While Little River also partnered with a company to offer online gaming, the revenues the tribe has generated from its igaming operations, as well as its retail sportsbook, have not offset the defections at the physical casino, which is based in a rural tourist destination area in Northern Michigan.
As a result, Little River Casino’s top line revenues dipped in 2021, but the property improved its profitability as a result of some operating changes implemented throughout the year, according to Gentile.
During 2021, Little River Casino also experienced a shift to a younger demographic, particularly in the first and second quarters of the year when the federal government began distributing stimulus checks. As well, the casino resumed hosting entertainment and concerts in late summer last year when few other options were available, which also served to attract a younger crowd, Genitle added.
“This year, we see patrons of the older demographic starting to return, but they’re not here to the same style they were pre-pandemic,” Gentile said. “With school about to start and parts of Michigan lighting up red again (with COVID-19 cases), it will be interesting to see what happens.”
Cautious optimism ahead
The 2021 rebound for tribal operators reflects a similar positive outlook for the gaming industry as a whole.
In a survey by the American Gaming Association, 67 percent of respondents — which included tribal gaming operators — reported having a “good” outlook, up from 54 percent six months ago. The AGA previously reported that non-tribal gaming saw an even bigger rebound in 2021, growing to $53 billion in total revenue.
Bob Miller, president and CEO of the AGA, attributed that “remarkable” growth to a focus on safe operations, as well as the dawn of sports betting and online wagering.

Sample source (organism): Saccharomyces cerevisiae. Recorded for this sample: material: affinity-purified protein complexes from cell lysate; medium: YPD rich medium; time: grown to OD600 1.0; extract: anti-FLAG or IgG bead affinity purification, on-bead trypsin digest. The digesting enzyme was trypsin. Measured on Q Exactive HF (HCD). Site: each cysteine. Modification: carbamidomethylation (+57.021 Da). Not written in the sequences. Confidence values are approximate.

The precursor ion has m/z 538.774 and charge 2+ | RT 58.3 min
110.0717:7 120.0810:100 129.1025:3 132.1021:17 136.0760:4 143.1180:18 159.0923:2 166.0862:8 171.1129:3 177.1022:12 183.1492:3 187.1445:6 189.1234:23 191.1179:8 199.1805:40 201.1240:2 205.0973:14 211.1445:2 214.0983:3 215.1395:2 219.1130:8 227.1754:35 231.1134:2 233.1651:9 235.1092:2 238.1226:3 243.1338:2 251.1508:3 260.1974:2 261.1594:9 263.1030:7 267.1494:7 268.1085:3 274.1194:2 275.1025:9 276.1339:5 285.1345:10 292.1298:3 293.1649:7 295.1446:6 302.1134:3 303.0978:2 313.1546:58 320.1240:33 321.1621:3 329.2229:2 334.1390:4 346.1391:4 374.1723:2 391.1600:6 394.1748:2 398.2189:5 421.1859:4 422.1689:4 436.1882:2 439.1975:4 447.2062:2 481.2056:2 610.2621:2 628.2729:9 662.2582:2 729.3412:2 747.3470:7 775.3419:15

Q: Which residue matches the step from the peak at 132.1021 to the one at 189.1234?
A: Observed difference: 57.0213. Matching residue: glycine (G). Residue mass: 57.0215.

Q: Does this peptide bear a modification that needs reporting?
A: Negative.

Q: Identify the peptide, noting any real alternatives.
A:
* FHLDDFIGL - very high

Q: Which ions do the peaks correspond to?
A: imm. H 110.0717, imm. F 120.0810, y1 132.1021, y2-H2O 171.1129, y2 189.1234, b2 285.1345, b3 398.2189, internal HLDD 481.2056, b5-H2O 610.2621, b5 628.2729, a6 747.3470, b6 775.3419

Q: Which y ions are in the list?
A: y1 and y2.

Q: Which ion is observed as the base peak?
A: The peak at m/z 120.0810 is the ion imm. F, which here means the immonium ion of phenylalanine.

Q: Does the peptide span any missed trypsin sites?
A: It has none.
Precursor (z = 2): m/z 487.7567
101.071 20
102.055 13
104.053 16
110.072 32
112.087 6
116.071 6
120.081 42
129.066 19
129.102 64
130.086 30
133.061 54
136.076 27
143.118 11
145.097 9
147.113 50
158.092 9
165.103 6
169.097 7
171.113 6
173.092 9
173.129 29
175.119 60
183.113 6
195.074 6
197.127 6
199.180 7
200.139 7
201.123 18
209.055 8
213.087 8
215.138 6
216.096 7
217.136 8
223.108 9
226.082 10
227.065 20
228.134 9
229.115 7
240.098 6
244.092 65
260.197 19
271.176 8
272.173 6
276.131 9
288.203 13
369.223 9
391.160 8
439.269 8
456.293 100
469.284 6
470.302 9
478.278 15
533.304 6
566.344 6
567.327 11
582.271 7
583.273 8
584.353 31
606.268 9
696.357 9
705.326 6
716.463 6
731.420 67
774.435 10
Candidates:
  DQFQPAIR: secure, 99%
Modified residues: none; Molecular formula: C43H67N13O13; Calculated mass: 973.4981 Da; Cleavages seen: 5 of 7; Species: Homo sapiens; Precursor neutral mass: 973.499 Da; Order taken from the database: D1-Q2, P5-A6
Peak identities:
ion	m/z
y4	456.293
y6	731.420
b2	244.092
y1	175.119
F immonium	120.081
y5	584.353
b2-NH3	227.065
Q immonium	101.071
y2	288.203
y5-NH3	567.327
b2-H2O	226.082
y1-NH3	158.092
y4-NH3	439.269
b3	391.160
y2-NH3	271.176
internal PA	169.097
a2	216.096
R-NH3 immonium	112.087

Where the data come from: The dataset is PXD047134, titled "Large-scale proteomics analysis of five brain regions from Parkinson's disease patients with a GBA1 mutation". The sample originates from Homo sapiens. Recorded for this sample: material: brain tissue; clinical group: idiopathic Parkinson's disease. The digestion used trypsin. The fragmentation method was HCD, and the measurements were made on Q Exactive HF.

“Today’s industry is effectively meeting customers how and where they want to engage — whether at a casino or through mobile gaming,” Miller said in a statement.
For Cherokee Nation’s casinos, the growth in 2021 has sustained so far this year, despite macroeconomic concerns, Fulton said. While soaring gas prices and higher living expenses slowed growth in June, customer enthusiasm resumed in July as inflationary pressures began to ease, he added.
“Some of the economic indicators, those consumer numbers reflect a recession,” Fulton said. “The economic portion of it is so hard to predict, because running contrary to that, we’ve continued to see an increase in our business, even versus 2021.”
With that in mind, the Cherokee Nation remains bullish and “cautiously optimistic” going forward into the rest of 2022 and into 2023.
“I was taught early in the business that gaming is not recession-proof, but it is recession-resistant,” Fulton said. “We’re still seeing healthy, healthy growth.”
At Little River Casino Resort, Gentile said he’s noticing some positive signs beginning to emerge about seven and a half months into 2022, especially as some of the newness and promotions around online gaming in Michigan begin to wane.
Still, he’s guarded in his outlook because of inflation and high gas prices, which have started to moderate, but still affect travel to destination casinos like Little River. As well, the property has had to grapple with a new challenge around maintaining staffing levels since reopening after the pandemic.
“At brick and mortar, it’s been difficult being fully functional, it’s been difficult finding staff, even though we’ve made two wage adjustments,” Gentile said. “But year-over-year, the online impact should level off. We’re 10 days into August, and I’m seeing the trends of the first seven months are starting to reverse and we’re regaining some ground.
“Going forward, for the remainder of this year, I think we’ll start seeing some growth again.”